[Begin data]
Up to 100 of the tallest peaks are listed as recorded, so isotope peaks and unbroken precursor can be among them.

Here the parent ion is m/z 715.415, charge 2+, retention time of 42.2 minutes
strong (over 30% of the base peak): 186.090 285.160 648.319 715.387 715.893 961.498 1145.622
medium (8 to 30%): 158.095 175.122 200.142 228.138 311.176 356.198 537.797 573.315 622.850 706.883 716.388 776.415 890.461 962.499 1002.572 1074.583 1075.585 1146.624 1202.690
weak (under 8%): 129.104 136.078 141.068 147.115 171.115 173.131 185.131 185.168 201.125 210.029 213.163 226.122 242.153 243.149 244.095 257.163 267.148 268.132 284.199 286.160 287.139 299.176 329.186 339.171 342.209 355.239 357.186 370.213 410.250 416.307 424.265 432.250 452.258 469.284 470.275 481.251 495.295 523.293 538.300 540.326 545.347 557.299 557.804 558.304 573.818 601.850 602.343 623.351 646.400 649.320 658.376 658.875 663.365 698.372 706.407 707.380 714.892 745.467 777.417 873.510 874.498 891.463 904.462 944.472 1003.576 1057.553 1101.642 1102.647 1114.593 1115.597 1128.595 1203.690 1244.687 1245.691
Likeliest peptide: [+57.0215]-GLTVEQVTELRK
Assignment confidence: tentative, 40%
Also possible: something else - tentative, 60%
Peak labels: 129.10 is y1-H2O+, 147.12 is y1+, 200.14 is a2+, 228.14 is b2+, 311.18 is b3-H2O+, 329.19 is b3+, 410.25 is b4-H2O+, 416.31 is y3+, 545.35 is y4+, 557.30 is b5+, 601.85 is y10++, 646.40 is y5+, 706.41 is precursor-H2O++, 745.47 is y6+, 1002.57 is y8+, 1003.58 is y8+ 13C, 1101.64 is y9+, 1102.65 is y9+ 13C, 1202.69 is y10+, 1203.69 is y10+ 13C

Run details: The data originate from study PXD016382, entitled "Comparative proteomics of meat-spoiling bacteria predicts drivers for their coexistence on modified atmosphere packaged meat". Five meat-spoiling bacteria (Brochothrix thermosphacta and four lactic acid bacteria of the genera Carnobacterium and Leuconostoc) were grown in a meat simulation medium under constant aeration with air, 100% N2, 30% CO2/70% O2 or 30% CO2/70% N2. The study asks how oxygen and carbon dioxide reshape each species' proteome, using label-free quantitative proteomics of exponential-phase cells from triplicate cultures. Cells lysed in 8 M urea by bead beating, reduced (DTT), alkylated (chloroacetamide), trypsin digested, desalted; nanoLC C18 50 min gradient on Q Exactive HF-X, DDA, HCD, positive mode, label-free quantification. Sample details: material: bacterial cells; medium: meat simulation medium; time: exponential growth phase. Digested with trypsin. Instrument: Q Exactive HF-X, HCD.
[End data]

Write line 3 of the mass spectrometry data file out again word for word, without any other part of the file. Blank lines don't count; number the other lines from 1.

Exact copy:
strong (over 30% of the base peak): 186.090 285.160 648.319 715.387 715.893 961.498 1145.622